Life Sciences

UMR, ITIF Outline Strategies to Make NIH Funding More Predictable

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Agricultural Biotechnology: A Reality Check

February 26, 2015
| Presentations

Val Giddings participated in the University of Maryland extension’s 2015 Agronomy Update, highlighting the current controversies and ongoing policy debates surrounding GM foods. 

A Policymaker's Guide to the GMO Controversies

February 23, 2015
| Reports

 

Crops and foods improved through biotechnology, popularly known as “GMOs” (for “genetically modified organisms”) remain at the center of a maelstrom of conflicting claims and assertions. This is evident throughout all media, but especially on the Internet. It is difficult for a layperson to make sense of it all, and this becomes even more important when the layperson is a government official in a position to make or influence policy decisions. Because bad information makes for bad policy choices we have prepared this report to provide some factual information, with abundant citations from independent third party authorities.
It always helps to consult the data, so we do that in order to examine several key questions that have been repeatedly visible in media of late. These include the economic benefits of GMOs, the U.S. rate of adoption of GMOs, the level of success of the labeling movement, the role of GMOs in affecting weeds and human health, and the sustainability of GMO-based agriculture. In all six cases we find overwhelming evidence for the economic, agricultural, environmental, and health benefits of GMOs.
Anyone who follows the news could be forgiven for believing that there is a genuine debate over the merits and safety of crops and foods derived through modern biotechnology. There is not. Scientists and farmers are virtually unanimous on the safety and desirability/effectiveness of crops improved through biotechnology. There is, however, definitely a controversy, one largely manufactured by a small handful of committed, anti-innovation advocacy groups using tried-and-true propaganda techniques to spread fear, uncertainty, and doubt about this important technology, aided by media coverage that is too often uninformed about science and agriculture. As with any campaign wanting to hold back technological innovation, the anti-GMO campaign is based both on ideology and vested interests. The ideological protestors simply reject modern technology in foods and want the world to return to a pre-industrial, pastoral system where farmers plowed with horses and reaped with scythes. In recent years, these professional protest industry’s opposition campaigns have been heavily aided by interests: in this case the organic food industry, a segment of which has openly adopted a strategy of spreading unjustified fears and disparagement of their competition. For if extremist elements of the organic industry can (despite all evidence) persuade consumers that GMO foods are harmful, the price of foods will not fall as much, providing less competition for high-priced organics. It is, therefore, worthwhile to dig a little deeper into some of the key issues of the controversy that have been featured prominently over the last year or so.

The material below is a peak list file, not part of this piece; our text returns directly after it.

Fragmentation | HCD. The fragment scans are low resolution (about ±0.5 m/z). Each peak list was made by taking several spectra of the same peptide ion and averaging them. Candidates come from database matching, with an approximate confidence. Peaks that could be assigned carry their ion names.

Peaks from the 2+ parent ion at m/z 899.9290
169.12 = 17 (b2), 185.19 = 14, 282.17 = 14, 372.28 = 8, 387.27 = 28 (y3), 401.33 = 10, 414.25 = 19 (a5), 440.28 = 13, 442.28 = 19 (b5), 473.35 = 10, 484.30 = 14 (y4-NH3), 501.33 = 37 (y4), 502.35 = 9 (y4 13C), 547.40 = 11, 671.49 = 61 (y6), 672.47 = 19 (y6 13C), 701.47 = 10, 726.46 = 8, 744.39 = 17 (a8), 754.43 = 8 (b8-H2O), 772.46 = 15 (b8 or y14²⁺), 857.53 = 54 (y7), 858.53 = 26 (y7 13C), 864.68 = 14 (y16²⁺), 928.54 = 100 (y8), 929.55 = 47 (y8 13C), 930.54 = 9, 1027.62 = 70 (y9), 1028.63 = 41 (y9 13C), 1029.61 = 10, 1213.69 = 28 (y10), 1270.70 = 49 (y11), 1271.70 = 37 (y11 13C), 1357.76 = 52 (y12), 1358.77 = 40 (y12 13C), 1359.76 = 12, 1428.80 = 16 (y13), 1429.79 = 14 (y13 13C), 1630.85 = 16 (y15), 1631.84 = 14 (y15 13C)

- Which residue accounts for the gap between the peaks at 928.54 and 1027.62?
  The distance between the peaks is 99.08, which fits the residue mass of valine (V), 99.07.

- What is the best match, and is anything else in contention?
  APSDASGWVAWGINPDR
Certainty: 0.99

Crops and foods improved through biotechnology, popularly known as “GMOs” (for “genetically modified organisms”) remain at the center of a maelstrom of conflicting claims and assertions. This is evident throughout all media, but especially on the Internet. It is difficult for a layperson to make sense of it all, and this becomes even more important when the layperson is a government official in a position to make or influence policy decisions. Because bad information makes for bad policy choices we have prepared this report to provide some factual information, with abundant citations from independent third party authorities.

It always helps to consult the data, so we do that in order to examine several key questions that have been repeatedly visible in media of late. These include the economic benefits of GMOs, the U.S. rate of adoption of GMOs, the level of success of the labeling movement, the role of GMOs in affecting weeds and human health, and the sustainability of GMO-based agriculture. In all six cases we find overwhelming evidence for the economic, agricultural, environmental, and health benefits of GMOs.